Updated: May 13, 2022
  • Author: Rajaa Almourani, MD; Chief Editor: Daniela Hermelin, MD  more...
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Reference Range

The serum reference ranges of 11-deoxycortisol are as follows [1, 2, 3] :

  • Persons aged 18 years or younger: < 344 ng/dL

  • Adults older than 18 years: 10-79 ng/dL

  • Ranges decrease with age after puberty

  • Serum reference range of 11-deoxycortisol after a single-dose overnight metapyrone test is >1700 ng/dL



In patients with suspected congenital adrenal hyperplasia (CAH), elevated 11-deoxycortisol levels indicate possible 11-beta-hydroxylase deficiency.

Pharmacologic blockade of 11-beta-hydroxylase with metyrapone normally stimulates a rise in 11-deoxycortisol levels. A subnormal rise in 11-deoxycortisol levels after a single-dose overnight metapyrone stimulation test is associated with causes of adrenal insufficiency, including the following:


Collection and Panels

Specifics for collection and panels of 11-deoxycortisol are as follows:

  • Specimen type: Blood serum

  • Container: Vacutainer, red top (see image below)

    Vacutainer tube-red top Vacutainer tube-red top
  • Collection method: Venipuncture

  • Specimen volume: 0.3 mL (minimum 0.25 mL)

  • Collection instructions: Morning (eg, 8 AM) collection desirable

  • Other instructions: For metapyrone test, indicate if drawn before or after metapyrone administration




CAH is a general term for a group of inherited disorders in which a defect in cortisol biosynthesis results in overproduction of adrenocorticotropic hormone (ACTH), with secondary adrenal hyperplasia as a consequence. An enzymatic defect in 11-beta-hydroxylase, which converts 11-deoxycortisol to cortisol, is the second most common variant of CAH and accounts for approximately 5%-8% of cases. Patients present with features of androgen excess, such as ambiguous genitalia in female newborns and premature sexual development in male children. With the severe (classic) form of 11-beta-hydroxylase deficiency, hypertension develops in approximately two thirds of patients, often in the first few years of life.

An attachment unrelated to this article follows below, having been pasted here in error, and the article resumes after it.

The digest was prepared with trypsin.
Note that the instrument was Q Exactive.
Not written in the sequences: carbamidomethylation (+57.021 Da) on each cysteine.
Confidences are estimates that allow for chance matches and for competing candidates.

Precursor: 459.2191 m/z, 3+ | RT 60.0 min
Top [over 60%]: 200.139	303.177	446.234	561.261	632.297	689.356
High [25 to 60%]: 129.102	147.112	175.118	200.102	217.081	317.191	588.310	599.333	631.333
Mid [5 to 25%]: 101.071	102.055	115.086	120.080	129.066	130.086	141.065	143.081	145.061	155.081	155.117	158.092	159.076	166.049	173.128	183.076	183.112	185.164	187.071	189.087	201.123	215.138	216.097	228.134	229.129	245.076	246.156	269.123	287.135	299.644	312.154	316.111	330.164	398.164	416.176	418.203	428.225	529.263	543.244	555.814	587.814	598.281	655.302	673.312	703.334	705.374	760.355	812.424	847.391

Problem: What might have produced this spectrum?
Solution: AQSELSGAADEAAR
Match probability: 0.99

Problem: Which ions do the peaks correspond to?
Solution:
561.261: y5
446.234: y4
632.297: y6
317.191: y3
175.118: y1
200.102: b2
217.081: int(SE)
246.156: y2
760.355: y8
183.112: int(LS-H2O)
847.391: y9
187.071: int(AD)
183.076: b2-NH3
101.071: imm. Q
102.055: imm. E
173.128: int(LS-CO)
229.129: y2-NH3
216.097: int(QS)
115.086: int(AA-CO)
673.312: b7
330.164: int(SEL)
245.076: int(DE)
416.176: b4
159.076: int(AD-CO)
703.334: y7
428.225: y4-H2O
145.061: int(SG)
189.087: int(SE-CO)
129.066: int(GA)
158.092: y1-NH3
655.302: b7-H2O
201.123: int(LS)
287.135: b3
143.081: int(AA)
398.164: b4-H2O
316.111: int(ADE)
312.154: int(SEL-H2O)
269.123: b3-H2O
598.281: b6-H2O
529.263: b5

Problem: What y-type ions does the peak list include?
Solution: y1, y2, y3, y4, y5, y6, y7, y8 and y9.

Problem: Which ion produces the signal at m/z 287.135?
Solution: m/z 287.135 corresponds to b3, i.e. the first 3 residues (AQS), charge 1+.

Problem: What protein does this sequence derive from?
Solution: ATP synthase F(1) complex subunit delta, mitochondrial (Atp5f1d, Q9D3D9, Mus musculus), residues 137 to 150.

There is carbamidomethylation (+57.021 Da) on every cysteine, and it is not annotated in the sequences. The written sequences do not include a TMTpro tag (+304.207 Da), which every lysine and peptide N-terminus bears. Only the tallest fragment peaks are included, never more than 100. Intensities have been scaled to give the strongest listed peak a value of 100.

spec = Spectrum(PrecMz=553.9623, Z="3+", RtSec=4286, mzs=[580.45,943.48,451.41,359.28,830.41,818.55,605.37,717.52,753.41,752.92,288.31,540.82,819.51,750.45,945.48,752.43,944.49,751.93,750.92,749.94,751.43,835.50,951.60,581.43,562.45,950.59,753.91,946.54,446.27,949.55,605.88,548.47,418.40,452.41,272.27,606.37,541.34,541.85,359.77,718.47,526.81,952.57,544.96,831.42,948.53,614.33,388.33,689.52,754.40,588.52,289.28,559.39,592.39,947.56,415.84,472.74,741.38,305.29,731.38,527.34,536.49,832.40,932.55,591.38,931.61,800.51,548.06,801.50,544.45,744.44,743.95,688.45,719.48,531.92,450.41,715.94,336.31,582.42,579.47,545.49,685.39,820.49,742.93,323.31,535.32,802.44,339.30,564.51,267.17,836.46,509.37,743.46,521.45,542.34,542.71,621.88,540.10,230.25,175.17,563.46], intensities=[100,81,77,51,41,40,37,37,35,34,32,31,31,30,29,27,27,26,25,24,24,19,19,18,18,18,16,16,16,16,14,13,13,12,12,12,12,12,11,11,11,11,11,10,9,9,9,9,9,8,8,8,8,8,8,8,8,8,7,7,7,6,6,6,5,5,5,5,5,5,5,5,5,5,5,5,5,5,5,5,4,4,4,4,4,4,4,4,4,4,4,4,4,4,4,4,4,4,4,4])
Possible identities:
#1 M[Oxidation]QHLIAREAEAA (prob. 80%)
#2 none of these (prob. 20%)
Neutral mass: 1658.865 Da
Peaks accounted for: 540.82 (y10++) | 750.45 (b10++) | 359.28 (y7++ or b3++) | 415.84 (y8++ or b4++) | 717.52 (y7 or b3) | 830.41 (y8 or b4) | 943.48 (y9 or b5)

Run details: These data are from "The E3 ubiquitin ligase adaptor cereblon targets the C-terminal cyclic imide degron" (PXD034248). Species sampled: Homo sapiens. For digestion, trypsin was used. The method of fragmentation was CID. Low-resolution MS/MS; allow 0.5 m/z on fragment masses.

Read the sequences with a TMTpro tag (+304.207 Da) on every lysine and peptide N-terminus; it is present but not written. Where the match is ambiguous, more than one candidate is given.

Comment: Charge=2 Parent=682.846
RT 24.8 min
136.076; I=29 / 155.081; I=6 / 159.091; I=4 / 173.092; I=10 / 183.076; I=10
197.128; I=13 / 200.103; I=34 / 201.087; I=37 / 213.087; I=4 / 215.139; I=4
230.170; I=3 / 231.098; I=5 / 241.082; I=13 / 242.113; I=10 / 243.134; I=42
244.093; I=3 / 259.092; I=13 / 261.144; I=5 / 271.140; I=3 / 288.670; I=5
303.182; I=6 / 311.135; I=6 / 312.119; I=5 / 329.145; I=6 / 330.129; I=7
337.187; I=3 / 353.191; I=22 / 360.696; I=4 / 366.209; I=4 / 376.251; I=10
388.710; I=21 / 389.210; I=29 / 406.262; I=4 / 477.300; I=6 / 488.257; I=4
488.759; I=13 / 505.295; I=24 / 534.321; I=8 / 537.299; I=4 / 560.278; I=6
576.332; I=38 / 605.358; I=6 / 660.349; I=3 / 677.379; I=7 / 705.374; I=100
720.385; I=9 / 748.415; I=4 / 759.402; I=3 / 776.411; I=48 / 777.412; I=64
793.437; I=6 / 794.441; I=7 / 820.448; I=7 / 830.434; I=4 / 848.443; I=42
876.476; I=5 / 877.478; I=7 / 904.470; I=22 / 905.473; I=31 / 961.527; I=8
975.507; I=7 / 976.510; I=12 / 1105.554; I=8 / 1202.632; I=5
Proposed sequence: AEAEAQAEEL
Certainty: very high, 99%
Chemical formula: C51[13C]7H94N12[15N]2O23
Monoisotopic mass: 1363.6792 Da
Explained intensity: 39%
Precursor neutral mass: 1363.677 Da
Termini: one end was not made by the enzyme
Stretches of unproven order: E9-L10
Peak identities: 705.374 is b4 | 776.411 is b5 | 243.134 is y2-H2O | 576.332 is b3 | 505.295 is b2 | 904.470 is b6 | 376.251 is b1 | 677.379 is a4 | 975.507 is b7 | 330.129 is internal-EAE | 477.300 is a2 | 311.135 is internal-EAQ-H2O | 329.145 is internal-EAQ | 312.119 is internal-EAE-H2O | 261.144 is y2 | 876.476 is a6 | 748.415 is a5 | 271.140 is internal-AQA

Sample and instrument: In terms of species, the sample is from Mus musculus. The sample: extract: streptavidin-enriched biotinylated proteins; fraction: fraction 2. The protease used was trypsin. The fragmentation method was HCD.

The overnight metyrapone test is used to assess the functioning of the hypothalamic-pituitary-adrenal (HPA) axis; impairment of any component of the HPA-axis results in a subnormal rise in 11-deoxycortisol levels in response to metapyrone stimulation. The test is used mainly to diagnose secondary adrenal insufficiency.


Indications for testing of serum 11-deoxycortisol include the following:

  • Diagnostic workup of CAH for 11-beta-hydroxylase deficiency

  • Part of metapyrone testing to evaluate the HPA-axis in the workup of suspected secondary or tertiary adrenal insufficiency


For the overnight metapyrone stimulation test, the patient is administered oral metapyrone at a weight-based dosage (30 mg /kg). Blood samples are collected before the time of dosage (eg, at midnight) and 8 hours after dosage (eg, at 8 AM).

A study by London et al suggested that statins reduce the level of certain precursors found in the steroidogenic pathway, including 11-deoxycortisol, a result which “may be of clinical relevance for individuals with underlying or subclinical adrenal insufficiency.” The investigators reported that 24 hours after a single dose of pitavastatin, individuals showed a significant decrease in 11-deoxycortisol, corticosterone, and cortisone. However, cortisol and aldosterone levels were not significantly changed. [4]